Windows-based software is available in the Library, computer laboratories and in the University halls. Most of the machines have electronic mail facilities and Internet access.
Windows printing facilities are accessible in the room of the Students’ Union and are free of charge. In the event of difficulties with the above, students should contact the IT Department at email@example.com.
7.2 Writing the Thesis
Students should try at an early stage to envisage the final shape of their thesis, i.e. the whole as the sum of its parts, including the balance between the chapters and the way that each chapter links to the next. There is no single ideal thesis structure, and much will depend on the topic chosen, but there are some points of advice which have general application.
A thesis should be systematic in approach, and clear in exposition. Having decided what issues or questions are going to be studied, students should choose their methods of examination. Students should ask themselves: ‘How can I best explain my line of enquiry, and what will be the logical steps by which I can build up to a conclusion?’.
Students may use theory to identify what you expect to happen, then check against evidence of what actually happened to identify conformity with, or divergence from, the theory, and then offer interpretation. Alternatively, students may review the existing literature relating to their topic and identify the extent of common ground or differences of opinion, and then collect and evaluate information to reflect on how the general debate helps understand the case in question. These are examples of methodical research design, and they will be explained in further detail, along with other methods, in the BA IRES Methodology course. However, the important thing to remember is that students should avoid having a disorganised, rambling, series of points of information that fills up pages but does not lead anywhere.
Having a good research design with a definite layout of chapters, each corresponding to a logical next step in a progressive investigation, is necessary for the reader to understand what is written in the thesis. Students should keep in mind that even if something is clear in their own heads, a lack of logical expression will leave the reader unsure or confused about their argument.
In that regard, students must also be careful to avoid ambiguity and to be precise. They should support assertions with evidence or reasoned argument. They should add appropriate qualifications to general statements. And they should be thorough and well organised in their thinking, conveying their ideas through the judicious use of language as well as charts, tables, and graphs if necessary. Although methodology is of central importance, the thesis also requires communication and presentation skills.
In preparing a thesis it is obviously useful to draw from earlier work in the same topic area (properly acknowledged – see below). Most theses include a literature review, which is not an end in itself but rather a basis from which to consider how best to move forward to deal with the task at hand. Students should select what is relevant and useful, and adapt the literature to suit. Appendix C provides some practical suggestions on how to conduct a literature review.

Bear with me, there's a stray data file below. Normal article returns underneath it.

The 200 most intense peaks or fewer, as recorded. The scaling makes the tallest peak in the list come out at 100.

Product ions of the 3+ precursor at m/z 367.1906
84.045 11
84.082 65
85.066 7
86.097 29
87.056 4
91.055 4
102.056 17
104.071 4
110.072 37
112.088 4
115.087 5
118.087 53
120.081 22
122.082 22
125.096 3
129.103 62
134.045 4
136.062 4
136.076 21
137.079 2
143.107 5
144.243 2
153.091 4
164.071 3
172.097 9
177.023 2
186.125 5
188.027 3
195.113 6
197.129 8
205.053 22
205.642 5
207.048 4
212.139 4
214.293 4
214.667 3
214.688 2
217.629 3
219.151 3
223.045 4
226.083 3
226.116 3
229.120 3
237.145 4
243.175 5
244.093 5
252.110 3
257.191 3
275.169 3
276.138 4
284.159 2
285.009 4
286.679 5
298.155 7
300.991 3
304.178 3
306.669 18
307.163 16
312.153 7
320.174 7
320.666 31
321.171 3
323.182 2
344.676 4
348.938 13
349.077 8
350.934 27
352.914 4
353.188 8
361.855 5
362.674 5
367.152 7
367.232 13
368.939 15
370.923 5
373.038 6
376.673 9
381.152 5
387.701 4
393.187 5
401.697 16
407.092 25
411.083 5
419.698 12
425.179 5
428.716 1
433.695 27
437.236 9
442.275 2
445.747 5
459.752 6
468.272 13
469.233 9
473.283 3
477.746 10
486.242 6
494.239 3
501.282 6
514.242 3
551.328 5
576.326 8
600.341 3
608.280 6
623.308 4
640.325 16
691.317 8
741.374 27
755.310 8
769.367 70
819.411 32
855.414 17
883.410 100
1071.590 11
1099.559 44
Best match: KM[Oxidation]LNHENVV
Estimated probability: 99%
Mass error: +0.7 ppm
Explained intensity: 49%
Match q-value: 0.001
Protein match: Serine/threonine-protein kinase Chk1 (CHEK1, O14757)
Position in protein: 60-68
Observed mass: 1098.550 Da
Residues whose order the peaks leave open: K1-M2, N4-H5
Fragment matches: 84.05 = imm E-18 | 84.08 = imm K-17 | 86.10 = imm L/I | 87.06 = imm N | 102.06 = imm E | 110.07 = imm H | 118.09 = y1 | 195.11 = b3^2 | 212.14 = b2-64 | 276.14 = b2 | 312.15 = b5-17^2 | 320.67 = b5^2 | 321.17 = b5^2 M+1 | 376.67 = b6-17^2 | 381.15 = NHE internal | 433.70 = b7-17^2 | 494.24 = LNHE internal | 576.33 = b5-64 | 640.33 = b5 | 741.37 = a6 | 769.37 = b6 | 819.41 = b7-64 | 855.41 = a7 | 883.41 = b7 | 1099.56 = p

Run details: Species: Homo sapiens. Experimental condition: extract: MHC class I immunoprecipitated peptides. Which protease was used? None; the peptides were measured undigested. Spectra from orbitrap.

In writing their thesis, students learn the skills by which academics advance knowledge and understanding. A strict requirement here is for students to always acknowledge what is taken from others, and not to present borrowed ideas as their own. In this respect, the bibliography of consulted references is an important part of any thesis. It is also important to quote data sources. Students should start a bibliography at an early stage of their work, and update it regularly as they progress. While reading through research materials, it is also useful to keep a record of important page numbers for later reference – all quotations need specific attribution. The recommended style of presentation is covered in a later section of this document.
The thesis should be within the prescribed length limits, i.e. between 9,000 and 10,000 words (excluding bibliography and appendices). Part of this exercise is to experience the discipline of writing within stated confines, necessitating that students make judgements about what is relevant and important.
The early stages of thesis work involve searching for material, reading, planning: these are all inputs. What matters ultimately is the output. The transition from preparation to production can be traumatic! It is suggested that students do not write the introduction first, but rather leave it until they know exactly what they are introducing. A good approach is to start with substantive chapters of the thesis that review the literature first, or introduce relevant theory, or present the evidence. The next step is to move on to chapters that set up the methodology, undertake the analysis, and provide interpretation. Finally, the last stage is to write the introduction and conclusion.
Moreover, towards the end the thesis writing process it is a good idea for students to discuss with their supervisors the exact wording of their thesis title. A thesis usually evolves over time and the focus can move slightly away from what was initially envisaged. This is normal. Ultimately, students should choose a title that is brief and which accurately describes what their thesis is all about.